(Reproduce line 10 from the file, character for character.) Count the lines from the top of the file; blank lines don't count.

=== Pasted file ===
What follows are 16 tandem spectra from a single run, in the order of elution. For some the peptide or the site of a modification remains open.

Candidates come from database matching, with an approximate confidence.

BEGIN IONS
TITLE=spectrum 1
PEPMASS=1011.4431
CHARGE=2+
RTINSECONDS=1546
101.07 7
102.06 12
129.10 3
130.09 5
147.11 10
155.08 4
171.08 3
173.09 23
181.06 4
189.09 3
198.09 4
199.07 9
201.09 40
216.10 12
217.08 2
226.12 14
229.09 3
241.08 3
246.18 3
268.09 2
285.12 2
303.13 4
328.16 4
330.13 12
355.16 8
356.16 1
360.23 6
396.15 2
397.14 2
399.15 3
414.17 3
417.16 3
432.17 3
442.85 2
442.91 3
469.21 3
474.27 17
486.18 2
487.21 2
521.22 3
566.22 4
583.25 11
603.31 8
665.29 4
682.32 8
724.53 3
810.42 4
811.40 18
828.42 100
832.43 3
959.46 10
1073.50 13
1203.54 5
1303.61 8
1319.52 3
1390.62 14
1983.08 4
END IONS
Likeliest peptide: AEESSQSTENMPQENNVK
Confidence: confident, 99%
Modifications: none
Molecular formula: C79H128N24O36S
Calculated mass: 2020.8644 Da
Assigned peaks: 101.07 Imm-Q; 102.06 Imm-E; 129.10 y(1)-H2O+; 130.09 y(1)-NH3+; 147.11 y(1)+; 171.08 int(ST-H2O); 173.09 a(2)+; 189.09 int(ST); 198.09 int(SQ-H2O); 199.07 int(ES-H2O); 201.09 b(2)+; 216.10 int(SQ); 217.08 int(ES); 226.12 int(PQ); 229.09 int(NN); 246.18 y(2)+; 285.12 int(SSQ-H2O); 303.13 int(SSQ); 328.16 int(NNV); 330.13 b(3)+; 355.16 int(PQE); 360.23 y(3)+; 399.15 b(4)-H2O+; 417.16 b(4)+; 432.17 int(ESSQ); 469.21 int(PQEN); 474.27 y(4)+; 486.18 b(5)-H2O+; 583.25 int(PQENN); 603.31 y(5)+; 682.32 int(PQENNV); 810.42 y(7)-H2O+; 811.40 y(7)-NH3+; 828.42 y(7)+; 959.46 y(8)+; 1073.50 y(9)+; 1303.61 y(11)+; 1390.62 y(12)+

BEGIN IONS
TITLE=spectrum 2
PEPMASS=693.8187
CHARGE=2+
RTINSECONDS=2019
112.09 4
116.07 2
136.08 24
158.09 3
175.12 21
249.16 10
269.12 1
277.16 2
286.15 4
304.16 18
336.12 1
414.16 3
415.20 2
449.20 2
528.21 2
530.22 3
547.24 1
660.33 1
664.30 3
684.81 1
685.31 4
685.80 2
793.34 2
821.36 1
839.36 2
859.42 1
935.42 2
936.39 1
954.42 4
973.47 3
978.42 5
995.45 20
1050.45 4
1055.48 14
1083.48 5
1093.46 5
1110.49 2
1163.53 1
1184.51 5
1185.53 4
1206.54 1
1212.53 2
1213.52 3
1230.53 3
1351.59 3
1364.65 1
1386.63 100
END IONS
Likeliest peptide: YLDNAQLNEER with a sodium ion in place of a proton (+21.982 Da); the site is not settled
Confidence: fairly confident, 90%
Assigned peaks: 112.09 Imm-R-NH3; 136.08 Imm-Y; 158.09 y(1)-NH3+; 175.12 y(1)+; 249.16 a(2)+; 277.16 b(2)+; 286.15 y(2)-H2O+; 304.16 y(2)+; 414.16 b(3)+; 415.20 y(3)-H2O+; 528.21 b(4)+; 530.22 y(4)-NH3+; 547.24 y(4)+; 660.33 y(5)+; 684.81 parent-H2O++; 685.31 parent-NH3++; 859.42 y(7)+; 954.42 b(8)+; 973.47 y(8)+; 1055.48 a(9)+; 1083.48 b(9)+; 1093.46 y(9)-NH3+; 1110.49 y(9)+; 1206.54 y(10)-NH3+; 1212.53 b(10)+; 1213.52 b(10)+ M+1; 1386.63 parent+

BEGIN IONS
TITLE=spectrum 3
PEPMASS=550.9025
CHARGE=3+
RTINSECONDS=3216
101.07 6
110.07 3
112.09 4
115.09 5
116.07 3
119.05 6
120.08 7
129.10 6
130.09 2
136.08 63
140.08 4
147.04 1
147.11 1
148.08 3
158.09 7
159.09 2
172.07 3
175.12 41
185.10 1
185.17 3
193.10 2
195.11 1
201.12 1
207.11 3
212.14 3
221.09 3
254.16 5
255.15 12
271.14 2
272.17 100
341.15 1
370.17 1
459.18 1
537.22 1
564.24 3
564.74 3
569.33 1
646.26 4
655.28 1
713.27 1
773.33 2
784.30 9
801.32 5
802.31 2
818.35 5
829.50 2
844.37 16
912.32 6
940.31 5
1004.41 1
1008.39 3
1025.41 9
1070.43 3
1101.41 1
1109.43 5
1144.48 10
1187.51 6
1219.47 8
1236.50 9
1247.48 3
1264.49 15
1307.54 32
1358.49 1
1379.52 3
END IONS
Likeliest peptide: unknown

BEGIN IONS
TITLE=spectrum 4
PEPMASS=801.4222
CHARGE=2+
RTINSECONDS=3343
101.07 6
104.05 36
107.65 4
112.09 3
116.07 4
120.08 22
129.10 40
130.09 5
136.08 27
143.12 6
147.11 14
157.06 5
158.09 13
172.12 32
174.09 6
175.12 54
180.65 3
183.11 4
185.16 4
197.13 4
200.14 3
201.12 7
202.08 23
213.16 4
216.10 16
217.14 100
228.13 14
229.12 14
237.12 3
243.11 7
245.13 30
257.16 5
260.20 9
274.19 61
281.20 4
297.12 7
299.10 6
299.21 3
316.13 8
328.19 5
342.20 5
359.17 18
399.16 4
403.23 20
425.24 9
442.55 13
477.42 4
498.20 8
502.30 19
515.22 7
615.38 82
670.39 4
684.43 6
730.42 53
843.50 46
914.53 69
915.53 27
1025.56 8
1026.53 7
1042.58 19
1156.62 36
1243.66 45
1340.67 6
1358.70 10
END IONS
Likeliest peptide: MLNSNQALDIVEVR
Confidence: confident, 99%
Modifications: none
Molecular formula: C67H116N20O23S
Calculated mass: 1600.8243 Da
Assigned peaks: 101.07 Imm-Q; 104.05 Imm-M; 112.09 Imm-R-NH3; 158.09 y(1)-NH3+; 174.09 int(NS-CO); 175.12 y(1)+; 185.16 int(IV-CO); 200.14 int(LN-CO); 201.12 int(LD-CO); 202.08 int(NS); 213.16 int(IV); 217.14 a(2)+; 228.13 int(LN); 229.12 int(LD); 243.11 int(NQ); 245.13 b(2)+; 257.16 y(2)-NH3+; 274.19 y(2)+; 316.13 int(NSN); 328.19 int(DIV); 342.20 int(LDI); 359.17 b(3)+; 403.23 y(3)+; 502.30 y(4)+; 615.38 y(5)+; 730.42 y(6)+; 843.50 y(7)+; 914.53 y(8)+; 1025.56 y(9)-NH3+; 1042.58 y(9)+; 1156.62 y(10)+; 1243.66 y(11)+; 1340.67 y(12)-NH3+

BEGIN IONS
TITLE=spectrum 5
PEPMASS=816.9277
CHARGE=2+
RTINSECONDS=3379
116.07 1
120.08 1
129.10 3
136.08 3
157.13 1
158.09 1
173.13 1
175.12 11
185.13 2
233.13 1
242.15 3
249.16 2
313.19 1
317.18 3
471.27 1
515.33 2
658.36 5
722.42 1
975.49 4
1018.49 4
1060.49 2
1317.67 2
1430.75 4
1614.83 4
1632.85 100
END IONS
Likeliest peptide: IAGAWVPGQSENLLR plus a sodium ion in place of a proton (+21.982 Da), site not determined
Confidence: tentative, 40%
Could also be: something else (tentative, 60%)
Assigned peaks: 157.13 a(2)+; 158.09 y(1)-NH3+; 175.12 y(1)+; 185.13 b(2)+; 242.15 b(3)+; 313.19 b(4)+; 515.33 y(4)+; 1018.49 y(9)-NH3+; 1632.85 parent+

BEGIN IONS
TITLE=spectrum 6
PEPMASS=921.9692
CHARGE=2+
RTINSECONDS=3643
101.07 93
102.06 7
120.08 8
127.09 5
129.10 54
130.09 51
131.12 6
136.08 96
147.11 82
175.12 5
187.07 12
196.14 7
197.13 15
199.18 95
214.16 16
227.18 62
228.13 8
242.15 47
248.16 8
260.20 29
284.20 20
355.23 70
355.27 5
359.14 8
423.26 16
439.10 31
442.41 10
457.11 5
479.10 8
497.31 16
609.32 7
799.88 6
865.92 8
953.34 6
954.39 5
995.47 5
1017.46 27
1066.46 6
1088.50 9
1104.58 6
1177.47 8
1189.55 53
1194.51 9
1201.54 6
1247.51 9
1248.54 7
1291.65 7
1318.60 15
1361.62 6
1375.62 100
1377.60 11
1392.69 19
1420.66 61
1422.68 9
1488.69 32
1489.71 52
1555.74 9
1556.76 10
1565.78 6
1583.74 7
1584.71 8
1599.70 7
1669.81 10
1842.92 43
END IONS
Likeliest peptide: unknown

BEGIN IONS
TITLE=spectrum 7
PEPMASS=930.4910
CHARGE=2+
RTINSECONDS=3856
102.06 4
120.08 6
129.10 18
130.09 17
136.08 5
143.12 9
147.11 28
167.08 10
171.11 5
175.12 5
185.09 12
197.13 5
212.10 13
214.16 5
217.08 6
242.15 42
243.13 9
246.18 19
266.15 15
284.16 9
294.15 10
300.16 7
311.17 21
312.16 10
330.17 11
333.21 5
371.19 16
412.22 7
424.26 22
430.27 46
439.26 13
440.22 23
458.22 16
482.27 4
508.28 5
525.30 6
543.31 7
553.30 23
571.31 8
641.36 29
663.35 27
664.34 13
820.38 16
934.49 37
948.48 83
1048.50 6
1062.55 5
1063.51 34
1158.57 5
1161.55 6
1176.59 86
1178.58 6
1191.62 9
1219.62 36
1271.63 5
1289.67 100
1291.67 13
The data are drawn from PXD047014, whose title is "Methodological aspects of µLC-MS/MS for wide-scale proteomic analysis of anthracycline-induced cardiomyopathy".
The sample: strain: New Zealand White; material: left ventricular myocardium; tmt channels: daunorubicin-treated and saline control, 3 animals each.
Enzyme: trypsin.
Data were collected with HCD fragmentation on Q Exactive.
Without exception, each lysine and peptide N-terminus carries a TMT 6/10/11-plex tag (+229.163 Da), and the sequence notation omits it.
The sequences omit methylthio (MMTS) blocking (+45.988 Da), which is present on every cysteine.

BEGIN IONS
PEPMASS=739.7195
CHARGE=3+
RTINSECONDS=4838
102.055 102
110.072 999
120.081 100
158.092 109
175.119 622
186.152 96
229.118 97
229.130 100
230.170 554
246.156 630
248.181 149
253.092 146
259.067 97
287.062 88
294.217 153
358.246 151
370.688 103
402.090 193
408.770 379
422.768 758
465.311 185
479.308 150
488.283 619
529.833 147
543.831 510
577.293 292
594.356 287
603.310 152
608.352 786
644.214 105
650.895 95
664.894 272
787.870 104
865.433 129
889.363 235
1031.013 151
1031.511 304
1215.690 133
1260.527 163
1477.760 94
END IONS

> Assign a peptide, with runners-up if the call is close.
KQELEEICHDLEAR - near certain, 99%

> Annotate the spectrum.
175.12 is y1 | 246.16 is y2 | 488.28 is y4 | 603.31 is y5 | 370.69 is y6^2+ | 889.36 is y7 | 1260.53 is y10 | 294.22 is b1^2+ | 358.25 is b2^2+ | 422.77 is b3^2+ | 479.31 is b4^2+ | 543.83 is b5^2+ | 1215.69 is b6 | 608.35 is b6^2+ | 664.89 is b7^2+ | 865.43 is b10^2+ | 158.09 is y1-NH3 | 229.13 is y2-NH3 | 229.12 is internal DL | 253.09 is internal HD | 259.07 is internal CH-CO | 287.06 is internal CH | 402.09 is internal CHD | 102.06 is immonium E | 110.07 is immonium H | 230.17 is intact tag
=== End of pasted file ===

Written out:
129.10 3